Cellular Jail, the most prolific memory of Andaman for many, is the sole thing that comes to mind when most Indians hear the word ‘Andaman’.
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About Cellular Jail
Cellular Jail, the most prolific memory of Andaman for many, is the sole thing that comes to mind when most Indians hear the word ‘Andaman’. Before the boom of tourism and Andaman island traveling most Indians have heard about only 2 things about Andamans – the torturous Cellular Jail where our freedom fighters were imprisoned and the native tribes who lived in prehistoric conditions.
So, a visit to the cellular jail often happens to be the first and foremost agenda of people on these Islands. The untamed and cruel history of this jail is etched in the memory of everyone who has visited this opulent structure built for 10 years. Ironically, it wasn’t the first prison of Andaman. Convicts were deported to these islands since the British started building their headquarters in Ross Island, a tiny 600 square kilometers of land opposite Port Blair. The convicts of the Ross Island Jail and the Viper Jail went through hard labor to curve out the Cellular Jail at the Atlanta Point Hillock in Port Blair.
The iconic jail whose sole idea was captivity in a single cell prison room and the notion of ‘Kalapani’ which meant one is stripped of their caste and religion if they crossed the sea, was finally built ready for the first set of prisoners in 1906. From 1896 to 1906, many political prisoners were deported to these islands which the British established as a penal settlement based on similar ideas used in Australia
It’s a 3 storey wheel structured building with 7 radiating wings each having a capacity to store 100 prisoners. So, the structure known as the epitome of prison torture could house 600-700 prisoners at one time although it was never that full. Many notable political figures like Veer Savarkar, Ullashkar Dutt, Yogeshwar Shukla, and others served the term here. The prison was specifically known for its cruel Irish jailor David Barry who inflicted inhuman physical labor and torture that lead many to sit on a hunger strike.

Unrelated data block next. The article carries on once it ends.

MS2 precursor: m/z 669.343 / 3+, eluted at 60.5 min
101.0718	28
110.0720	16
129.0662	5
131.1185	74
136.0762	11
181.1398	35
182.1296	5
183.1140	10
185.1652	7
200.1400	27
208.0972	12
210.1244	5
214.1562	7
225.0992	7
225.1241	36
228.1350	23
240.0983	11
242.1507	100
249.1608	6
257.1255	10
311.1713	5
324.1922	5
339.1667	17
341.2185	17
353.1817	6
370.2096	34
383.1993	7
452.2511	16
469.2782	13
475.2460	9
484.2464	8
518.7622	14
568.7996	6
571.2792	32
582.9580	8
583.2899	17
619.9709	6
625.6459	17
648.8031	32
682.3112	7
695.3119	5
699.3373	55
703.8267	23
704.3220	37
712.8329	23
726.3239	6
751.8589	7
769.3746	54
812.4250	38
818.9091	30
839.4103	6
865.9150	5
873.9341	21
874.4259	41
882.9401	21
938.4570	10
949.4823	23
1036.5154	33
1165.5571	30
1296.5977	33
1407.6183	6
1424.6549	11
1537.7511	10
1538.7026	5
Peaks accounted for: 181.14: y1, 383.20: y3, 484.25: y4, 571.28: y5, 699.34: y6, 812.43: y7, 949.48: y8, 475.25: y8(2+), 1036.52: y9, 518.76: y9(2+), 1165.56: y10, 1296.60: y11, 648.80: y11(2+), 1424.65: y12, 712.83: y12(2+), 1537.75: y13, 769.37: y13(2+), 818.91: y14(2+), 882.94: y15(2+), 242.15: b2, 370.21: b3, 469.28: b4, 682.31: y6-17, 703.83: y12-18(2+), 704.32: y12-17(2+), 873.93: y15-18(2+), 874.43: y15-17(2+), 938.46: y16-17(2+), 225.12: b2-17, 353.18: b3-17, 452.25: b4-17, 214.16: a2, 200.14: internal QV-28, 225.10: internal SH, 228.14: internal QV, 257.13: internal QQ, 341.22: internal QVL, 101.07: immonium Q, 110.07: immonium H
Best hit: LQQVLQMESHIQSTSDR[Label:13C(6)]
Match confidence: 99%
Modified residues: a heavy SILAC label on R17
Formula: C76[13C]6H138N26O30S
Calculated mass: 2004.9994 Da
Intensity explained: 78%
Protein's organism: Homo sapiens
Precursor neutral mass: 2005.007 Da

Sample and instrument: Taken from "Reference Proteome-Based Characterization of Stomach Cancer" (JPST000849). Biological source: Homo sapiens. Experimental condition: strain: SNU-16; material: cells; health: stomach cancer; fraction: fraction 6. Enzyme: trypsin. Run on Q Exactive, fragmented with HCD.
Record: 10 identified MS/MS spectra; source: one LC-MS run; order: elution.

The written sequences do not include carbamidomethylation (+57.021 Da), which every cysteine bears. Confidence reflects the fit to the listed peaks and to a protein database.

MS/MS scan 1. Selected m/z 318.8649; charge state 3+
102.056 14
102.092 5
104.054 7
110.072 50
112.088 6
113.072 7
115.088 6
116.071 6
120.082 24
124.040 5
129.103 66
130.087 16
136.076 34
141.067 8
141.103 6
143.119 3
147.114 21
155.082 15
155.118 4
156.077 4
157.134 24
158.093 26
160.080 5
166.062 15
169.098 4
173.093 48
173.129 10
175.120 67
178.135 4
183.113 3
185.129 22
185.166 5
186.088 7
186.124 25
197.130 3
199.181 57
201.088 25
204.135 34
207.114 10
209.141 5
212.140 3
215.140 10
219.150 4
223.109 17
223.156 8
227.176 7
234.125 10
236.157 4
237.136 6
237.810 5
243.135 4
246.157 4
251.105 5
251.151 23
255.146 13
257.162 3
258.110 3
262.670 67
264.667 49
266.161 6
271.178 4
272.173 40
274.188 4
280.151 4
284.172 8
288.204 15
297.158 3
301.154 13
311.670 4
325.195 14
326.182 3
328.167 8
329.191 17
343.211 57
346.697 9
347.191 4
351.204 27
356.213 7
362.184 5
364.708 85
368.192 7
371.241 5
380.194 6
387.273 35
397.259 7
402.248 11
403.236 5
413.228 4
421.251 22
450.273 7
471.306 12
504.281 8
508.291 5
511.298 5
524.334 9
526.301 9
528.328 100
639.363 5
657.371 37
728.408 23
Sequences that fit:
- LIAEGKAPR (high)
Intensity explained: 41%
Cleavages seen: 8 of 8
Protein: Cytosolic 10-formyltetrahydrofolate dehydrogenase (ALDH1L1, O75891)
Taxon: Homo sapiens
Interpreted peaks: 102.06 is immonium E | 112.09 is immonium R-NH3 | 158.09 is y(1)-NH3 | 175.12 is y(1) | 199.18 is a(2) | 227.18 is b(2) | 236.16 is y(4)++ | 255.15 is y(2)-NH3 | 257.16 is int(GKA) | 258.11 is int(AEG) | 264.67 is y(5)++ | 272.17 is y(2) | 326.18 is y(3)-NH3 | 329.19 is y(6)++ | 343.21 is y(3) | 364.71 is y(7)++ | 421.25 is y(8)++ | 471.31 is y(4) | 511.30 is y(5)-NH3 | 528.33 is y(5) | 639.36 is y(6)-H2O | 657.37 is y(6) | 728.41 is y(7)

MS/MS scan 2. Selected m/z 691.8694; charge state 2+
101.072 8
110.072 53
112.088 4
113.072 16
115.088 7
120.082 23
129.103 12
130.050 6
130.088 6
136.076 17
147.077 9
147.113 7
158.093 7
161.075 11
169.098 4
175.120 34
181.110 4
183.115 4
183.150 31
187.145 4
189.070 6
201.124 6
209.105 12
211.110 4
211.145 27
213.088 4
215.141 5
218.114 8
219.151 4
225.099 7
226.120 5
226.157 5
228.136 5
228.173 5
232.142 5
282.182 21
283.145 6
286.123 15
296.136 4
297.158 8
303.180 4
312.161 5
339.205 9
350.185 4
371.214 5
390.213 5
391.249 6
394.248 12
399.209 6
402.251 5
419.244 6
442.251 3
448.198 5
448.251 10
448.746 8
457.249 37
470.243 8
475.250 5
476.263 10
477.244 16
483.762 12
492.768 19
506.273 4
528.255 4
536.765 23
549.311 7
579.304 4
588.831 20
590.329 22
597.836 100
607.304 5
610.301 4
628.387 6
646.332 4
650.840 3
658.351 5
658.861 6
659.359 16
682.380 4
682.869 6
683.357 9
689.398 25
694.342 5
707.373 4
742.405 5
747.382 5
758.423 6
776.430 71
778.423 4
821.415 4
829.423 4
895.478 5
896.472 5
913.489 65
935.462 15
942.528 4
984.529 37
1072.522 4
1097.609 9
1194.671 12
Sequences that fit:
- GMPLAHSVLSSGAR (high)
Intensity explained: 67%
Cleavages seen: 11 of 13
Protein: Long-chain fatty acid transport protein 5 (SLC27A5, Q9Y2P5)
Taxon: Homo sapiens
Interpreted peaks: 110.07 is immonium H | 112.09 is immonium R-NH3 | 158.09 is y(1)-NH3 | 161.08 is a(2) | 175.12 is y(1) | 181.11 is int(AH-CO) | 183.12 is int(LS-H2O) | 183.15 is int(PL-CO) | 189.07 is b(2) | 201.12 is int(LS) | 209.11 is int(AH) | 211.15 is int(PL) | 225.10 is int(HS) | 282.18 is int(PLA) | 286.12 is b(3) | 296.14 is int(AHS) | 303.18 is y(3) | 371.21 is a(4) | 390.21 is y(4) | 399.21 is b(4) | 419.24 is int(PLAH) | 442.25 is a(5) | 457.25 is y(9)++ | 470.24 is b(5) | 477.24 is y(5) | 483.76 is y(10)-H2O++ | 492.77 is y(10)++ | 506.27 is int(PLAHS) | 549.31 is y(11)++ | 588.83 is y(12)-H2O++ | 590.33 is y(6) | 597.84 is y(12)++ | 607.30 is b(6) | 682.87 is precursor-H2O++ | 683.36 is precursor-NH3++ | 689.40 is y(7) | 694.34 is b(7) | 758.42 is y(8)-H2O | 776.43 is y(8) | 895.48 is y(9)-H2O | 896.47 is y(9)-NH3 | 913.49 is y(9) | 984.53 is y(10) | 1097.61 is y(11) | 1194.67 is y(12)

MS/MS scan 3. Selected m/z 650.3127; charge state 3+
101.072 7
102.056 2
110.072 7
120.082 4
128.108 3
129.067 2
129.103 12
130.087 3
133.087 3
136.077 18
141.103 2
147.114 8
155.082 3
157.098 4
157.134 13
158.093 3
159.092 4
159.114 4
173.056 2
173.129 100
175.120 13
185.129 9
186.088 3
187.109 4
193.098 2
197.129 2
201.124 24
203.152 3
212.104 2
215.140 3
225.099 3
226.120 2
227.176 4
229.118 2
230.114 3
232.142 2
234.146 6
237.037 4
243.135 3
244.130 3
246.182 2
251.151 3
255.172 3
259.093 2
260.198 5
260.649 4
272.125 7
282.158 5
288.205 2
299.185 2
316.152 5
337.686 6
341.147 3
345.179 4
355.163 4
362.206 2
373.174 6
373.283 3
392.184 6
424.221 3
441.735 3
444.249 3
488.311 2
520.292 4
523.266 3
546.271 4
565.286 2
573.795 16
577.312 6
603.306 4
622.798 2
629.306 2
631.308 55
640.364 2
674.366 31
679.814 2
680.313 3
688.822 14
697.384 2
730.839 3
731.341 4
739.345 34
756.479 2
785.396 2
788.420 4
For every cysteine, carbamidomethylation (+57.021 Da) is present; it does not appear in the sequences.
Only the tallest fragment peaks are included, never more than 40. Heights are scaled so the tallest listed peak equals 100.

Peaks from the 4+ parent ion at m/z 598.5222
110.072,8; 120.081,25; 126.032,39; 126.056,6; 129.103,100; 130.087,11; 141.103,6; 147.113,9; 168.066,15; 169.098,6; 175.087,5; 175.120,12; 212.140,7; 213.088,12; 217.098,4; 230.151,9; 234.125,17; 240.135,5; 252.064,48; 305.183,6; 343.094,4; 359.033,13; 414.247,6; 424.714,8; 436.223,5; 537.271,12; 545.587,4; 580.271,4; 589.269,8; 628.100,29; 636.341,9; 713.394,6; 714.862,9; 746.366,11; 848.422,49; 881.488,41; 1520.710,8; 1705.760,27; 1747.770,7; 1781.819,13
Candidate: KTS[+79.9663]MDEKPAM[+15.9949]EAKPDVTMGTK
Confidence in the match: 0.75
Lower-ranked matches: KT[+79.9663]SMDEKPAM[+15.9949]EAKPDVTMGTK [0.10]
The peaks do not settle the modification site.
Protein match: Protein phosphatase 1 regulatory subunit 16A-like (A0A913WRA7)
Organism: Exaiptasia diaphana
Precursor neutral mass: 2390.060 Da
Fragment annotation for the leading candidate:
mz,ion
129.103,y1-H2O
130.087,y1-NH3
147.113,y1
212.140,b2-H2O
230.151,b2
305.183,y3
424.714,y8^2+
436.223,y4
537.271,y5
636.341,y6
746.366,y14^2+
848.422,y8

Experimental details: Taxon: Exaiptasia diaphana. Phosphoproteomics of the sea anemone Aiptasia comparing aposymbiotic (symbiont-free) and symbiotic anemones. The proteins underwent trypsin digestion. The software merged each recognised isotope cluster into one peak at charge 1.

Many of these poignant tales can be witnessed first hand when you visit the Cellular Jail and watch the gripping light and sound. It’s as iconic as the National Award Winning Malayalam Film ‘Kalapani’. Andaman’s story has been always marred with cellular jail’s brutal history.
How to Reach Cellular Jail?
The Cellular Jail, about 2 km from the city center is situated in the North-East corner of Port Blair city. It is close to the Aberdeen Jetty (Go to Ross island from here), Marina Park, Water Sports Complex, and the Bazaar.
Auto-rickshaws (Tuktuks) are easily available for hire to/from here. Private chauffeured vehicles or rented two-wheelers are other convenient options of travel, especially if you look to visit many attractions within the city.
- Cost of Admission: Rs 10, Photo Camera: Rs 25, Video Camera: Rs 100
- Timings: 8.45 AM to 12.30 PM and 1.30 PM to 5 PM
- Tickets issued only by 4.15 PM latest
- Closed on Monday and Government holidays
- Address: GB Pant Road, Port Blair, South Andaman
Directions to Cellular Jail
Cellular Jail lies at what used to be called the Atlanta Point in Port Blair. It’s a popular monument in Port Blair which stands at GB Pant Road. It’s easily accessible from the Port Blair airport and major hotels and resorts of the city. You can take a private car, taxis or auto-rickshaw to reach this place. You can get taxis and auto-rickshaws from popular spots like Goalghar, Aberdeen Jetty, the water sports complex, and Aberdeen bazaar. It remains packed with tourists all over the year, especially from January to April when the weather is pleasant on the island.